For some, getting “woke” happens at a specifically horrific moment in time. For me, it’s been a gradual process, like a slow climb up an arduous, winding path on an active Volcano. Each step leads to a new realization, a new awareness, and a new sense of urgency. Most recently this coincided with the inauguration and subsequent protest. It was obvious I was not the only one feeling compelled by the recent events in our country as almost every city who hosted saw four to ten times as many participants as expected. While exact numbers are shaky because Facebook RSVPs are hokey and no one predicted a response like this, clearly people were waking up. You could feel the awakening in the rush of excitement and the spirit of hopefulness surging like current through the park. Men, women, and children of all ages; white, black, brown, and beige armed with signs of defiance and declarations of resolve. We were here for one thing: to support women. In Seattle that support looked 130,000 different ways. The official Women’s March Platform elaborates on everything from ending violence against womxn’s bodies, to reproductive rights and environmental justice. Despite the organization’s attempt to include all womxn, it's far from perfect. Whether you're a critic, a participant, or both, here’s why I marched and will continue to do so.
I march because sexism still exists in 2017.
From the wage gap to explicitly sexist and violent language from our politicians, sexism is thriving in America. If you haven’t noticed it, talk to a woman. If for some odd reason a white woman can’t tell you, ask a woman of color because, y’all, it’s different (see the next bolded statement below).
Many, myself included, have internalized sexism and act upon it without even knowing it. In the span of the time that it took me to get from Tacoma to the rally, I had a barrage of thoughts that reflect the normalization of gender roles in our society. Let me recount a couple. First, I was concerned that my male friend felt comfortable marching with us. Then, I joked about how at least at a womxn’s march we know we can find anything we need in the many, many, many purses, backpacks, and diaper bags present. Later, I chuckled at the thought of our cycles being in sync. Clearly, I need to slap myself and challenge my own thinking and internalized sexism.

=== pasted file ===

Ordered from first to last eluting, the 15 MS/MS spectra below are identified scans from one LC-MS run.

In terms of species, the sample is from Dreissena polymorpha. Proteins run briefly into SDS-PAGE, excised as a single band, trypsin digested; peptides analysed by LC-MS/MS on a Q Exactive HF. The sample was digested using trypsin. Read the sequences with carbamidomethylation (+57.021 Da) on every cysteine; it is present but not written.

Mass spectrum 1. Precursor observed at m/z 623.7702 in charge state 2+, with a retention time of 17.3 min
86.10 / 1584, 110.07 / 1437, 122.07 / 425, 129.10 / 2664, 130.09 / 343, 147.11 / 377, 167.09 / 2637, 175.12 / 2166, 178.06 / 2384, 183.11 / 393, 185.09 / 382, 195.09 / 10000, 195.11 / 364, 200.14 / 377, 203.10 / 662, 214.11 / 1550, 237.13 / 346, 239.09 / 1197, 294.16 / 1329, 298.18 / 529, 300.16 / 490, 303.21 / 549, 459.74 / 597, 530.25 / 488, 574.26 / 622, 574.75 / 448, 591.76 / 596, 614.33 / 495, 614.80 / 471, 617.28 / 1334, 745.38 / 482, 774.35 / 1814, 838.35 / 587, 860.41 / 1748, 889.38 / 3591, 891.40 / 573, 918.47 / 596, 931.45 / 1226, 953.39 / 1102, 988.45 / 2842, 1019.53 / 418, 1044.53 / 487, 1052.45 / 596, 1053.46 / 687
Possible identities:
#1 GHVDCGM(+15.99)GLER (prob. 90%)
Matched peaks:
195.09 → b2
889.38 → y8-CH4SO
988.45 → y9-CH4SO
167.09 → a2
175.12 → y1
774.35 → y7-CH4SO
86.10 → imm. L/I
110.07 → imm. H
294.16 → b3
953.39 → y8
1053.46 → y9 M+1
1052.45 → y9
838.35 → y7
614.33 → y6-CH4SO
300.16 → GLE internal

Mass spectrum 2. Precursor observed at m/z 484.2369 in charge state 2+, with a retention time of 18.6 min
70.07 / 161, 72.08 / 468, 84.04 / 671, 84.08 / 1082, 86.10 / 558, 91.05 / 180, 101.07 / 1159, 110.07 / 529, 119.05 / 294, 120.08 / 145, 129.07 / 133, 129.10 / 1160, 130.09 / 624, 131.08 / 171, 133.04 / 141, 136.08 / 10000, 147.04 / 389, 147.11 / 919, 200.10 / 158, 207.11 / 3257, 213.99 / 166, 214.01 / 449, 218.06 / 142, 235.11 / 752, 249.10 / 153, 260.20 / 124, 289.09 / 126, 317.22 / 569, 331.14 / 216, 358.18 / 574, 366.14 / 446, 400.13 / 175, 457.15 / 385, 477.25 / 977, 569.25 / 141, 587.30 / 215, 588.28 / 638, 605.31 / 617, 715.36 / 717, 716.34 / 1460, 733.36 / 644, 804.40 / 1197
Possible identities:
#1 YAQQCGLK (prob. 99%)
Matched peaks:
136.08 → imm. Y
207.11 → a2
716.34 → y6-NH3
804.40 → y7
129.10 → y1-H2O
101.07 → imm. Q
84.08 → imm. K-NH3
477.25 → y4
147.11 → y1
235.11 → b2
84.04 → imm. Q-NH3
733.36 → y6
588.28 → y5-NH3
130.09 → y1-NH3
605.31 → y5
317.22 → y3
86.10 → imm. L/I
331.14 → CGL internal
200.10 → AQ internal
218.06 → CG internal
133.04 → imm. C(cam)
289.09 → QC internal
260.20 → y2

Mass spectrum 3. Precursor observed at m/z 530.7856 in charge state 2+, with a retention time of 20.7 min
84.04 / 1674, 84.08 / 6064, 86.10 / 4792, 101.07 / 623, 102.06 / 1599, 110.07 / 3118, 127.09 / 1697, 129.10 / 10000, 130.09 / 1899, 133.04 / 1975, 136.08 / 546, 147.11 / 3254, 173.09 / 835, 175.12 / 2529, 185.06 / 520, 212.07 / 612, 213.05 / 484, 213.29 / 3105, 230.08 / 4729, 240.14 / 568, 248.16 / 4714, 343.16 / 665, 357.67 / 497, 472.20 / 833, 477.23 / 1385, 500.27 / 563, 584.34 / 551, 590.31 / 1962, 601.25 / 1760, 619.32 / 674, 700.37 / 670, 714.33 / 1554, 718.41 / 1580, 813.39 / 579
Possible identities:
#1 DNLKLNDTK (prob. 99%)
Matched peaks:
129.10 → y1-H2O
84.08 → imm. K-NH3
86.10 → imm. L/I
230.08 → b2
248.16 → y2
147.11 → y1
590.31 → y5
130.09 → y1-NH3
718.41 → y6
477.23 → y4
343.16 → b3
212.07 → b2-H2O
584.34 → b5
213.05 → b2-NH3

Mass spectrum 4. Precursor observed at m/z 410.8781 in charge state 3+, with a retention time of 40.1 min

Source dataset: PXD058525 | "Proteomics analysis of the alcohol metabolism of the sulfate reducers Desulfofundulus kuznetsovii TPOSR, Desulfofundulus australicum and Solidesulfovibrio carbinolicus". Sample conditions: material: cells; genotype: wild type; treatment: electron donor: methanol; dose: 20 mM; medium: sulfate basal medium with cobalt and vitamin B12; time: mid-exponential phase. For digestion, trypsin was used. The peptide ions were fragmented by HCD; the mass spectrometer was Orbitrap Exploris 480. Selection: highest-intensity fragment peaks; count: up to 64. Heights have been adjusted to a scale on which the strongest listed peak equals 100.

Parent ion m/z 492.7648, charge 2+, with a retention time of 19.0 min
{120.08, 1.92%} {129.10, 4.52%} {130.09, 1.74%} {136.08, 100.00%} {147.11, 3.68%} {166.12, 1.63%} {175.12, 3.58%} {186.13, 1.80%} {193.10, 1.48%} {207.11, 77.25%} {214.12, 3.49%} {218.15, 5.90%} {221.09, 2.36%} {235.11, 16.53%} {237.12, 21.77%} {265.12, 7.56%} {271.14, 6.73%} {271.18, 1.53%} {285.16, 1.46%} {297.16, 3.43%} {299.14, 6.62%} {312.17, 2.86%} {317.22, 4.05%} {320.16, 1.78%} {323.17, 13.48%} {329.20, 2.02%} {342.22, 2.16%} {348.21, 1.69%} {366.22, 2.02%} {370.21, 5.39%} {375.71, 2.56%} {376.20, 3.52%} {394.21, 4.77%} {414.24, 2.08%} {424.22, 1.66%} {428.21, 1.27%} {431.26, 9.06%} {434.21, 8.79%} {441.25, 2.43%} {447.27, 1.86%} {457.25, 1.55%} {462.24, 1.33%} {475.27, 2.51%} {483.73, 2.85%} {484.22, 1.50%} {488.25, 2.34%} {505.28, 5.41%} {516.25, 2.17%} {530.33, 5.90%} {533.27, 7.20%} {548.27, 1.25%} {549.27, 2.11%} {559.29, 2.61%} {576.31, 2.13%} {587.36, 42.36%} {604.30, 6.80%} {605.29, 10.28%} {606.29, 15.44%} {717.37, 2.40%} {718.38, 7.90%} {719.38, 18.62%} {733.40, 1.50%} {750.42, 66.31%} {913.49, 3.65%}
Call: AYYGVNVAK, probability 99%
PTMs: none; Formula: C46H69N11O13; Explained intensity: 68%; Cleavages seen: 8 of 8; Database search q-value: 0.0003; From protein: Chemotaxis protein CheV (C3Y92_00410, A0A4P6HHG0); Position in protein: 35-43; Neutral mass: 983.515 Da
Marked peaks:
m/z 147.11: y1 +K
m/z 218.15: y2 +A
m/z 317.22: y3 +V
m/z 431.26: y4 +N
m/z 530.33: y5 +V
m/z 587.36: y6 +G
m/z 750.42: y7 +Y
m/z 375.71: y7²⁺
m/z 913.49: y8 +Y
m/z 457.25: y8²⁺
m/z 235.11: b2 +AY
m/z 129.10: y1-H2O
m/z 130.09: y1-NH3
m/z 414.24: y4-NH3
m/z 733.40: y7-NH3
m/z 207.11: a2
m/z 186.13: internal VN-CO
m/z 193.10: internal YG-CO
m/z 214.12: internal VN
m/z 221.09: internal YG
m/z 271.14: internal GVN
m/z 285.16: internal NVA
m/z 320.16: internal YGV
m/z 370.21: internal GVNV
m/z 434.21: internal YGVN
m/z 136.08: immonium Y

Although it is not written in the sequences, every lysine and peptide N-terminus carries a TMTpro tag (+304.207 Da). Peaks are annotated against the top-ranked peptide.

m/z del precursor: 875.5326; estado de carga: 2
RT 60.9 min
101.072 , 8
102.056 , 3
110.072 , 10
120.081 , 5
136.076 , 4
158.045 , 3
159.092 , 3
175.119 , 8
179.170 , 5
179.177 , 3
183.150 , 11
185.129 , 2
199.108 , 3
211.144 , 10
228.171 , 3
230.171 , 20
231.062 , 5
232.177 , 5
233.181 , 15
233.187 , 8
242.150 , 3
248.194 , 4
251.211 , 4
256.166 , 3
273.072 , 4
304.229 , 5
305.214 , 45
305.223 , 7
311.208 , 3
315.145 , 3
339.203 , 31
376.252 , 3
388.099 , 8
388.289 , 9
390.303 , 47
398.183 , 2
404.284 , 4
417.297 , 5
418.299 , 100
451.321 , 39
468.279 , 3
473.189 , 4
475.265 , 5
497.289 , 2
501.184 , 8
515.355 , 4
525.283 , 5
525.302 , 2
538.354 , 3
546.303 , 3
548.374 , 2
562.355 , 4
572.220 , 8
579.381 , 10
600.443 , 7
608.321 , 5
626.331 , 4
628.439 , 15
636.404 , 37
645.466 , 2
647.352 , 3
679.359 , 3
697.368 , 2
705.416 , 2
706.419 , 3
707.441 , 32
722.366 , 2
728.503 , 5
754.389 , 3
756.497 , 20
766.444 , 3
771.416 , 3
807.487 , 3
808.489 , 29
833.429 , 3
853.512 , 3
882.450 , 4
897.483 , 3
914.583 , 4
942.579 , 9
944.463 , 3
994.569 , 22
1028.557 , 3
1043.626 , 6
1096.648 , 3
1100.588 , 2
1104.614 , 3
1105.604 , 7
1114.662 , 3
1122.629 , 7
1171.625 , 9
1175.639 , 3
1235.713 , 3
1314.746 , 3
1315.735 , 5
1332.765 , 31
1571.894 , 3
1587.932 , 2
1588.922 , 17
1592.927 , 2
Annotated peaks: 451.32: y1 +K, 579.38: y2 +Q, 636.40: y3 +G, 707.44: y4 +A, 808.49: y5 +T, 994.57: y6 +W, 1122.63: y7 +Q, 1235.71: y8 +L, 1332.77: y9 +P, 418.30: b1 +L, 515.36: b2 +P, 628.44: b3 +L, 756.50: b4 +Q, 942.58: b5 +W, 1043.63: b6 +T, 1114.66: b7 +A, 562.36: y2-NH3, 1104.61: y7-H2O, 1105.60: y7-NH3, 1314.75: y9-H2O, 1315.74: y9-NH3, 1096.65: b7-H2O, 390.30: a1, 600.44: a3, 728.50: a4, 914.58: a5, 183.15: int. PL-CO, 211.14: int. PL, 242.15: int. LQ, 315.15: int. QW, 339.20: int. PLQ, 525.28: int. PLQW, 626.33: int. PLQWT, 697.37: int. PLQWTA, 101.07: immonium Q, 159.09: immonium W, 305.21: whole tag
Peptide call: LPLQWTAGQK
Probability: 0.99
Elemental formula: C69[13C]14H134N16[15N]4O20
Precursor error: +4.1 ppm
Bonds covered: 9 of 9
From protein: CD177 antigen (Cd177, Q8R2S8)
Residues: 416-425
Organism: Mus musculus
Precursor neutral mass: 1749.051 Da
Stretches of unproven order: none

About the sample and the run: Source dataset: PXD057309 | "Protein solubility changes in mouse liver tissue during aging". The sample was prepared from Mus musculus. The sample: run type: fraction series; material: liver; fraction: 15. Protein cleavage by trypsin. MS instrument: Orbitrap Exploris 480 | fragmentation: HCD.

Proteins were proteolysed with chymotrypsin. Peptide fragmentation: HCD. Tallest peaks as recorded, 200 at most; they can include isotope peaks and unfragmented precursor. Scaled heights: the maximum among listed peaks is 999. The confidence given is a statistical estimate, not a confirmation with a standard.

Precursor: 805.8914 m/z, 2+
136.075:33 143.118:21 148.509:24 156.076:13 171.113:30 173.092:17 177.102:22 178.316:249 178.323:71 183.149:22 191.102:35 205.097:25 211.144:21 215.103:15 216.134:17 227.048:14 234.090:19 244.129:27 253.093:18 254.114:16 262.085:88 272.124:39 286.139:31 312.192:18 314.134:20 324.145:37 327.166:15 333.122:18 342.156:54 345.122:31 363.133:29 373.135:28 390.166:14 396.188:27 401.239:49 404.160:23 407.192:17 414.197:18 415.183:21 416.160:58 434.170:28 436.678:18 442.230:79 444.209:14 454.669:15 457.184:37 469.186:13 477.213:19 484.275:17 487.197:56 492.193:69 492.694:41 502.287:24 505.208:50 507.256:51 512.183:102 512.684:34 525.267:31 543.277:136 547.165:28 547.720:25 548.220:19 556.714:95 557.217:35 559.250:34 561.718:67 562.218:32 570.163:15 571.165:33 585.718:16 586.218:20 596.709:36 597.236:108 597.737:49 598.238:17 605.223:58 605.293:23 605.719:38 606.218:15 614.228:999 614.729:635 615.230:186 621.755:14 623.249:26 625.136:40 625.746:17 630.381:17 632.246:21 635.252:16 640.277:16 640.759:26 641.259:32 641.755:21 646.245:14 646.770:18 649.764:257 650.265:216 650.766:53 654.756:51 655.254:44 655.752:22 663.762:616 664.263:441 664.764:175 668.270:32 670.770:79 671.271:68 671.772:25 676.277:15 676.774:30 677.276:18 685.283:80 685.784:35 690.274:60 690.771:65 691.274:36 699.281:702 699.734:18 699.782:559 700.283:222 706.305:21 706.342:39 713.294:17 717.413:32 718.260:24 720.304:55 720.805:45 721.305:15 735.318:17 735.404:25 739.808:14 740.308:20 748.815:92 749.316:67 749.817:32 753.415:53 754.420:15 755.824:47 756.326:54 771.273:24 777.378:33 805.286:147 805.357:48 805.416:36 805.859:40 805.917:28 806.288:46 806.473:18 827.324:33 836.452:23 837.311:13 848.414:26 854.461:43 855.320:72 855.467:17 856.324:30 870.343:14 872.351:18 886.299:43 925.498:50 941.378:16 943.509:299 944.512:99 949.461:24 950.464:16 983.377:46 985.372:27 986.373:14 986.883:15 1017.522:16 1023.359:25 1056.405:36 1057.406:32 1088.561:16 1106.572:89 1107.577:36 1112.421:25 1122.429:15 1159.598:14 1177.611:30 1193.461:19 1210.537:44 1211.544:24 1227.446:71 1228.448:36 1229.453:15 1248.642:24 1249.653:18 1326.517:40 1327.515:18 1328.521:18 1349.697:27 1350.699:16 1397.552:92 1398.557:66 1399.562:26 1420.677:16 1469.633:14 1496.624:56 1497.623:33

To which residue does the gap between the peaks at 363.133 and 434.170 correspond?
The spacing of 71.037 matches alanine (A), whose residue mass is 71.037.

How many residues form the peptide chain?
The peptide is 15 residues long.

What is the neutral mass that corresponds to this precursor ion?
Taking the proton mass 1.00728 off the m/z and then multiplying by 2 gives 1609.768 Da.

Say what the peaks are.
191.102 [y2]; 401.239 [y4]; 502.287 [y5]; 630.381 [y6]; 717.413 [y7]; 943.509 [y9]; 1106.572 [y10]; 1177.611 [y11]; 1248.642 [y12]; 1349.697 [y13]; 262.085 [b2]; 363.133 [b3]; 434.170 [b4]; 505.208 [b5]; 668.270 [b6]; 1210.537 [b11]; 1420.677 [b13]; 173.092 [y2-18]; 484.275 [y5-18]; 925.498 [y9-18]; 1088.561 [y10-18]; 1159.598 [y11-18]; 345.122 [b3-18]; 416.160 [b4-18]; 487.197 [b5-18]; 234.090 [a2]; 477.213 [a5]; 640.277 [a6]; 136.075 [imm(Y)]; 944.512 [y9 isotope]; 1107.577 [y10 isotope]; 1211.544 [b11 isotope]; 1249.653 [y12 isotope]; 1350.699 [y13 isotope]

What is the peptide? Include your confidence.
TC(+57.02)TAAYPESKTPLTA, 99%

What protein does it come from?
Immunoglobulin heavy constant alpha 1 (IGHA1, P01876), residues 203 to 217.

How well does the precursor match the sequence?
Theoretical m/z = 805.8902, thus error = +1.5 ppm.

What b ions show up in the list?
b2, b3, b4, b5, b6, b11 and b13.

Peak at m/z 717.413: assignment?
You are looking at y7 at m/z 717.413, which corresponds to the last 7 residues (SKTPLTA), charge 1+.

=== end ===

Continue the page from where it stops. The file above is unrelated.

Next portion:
I march because racism is alive and well in our country.
You only need to drive across town or pull up Google to see that we still have drastic social and economic disparities in this country. From household wealth to prison sentences, we have a significant problem with systemic racism (if you want a long, historical perspective and have a few hours, go watch the documentary Race: The Power of Illusion). Burying our heads in our phones or our homogeneous places of worship won't stop it. In fact, let's stop pretending that racism wasn't a factor in the recent elections. Let's stop pretending that white women, who voted against their best interests as women, contributed to between 56-63% of the Trump votes, and this is a tremendous (or should I say HUGE?) problem. The cognitive dissonance one must experience to vote as a woman for Trump reminds me of Stockholm syndrome. How did so many women forget/ignore the copious insults, shaming, and blatant misogyny? Was abortion really the number one issue for these women? What about being pro whole life? To be fair, many of the nice, white, middle-class ladies who marched last month might have stayed home and refused to vote. While the consequences of their actions might only indirectly affect them, the advancement of these women is intricately linked the advancement of all women. As Marianne Cooper from the Clayman Institute for Gender Research at Stanford says, "gender is not lived in isolation--it is intimately connected to one's race, one's sexuality, one's social class, and to one's ethnicity." It is a privilege for white women to ignore this intersectionality and we (white women) must be called out on our hypocrisy. It’s not enough to wear pink hats and attend a low-stakes march; we must take responsibility for our choices and the ensuing ramifications.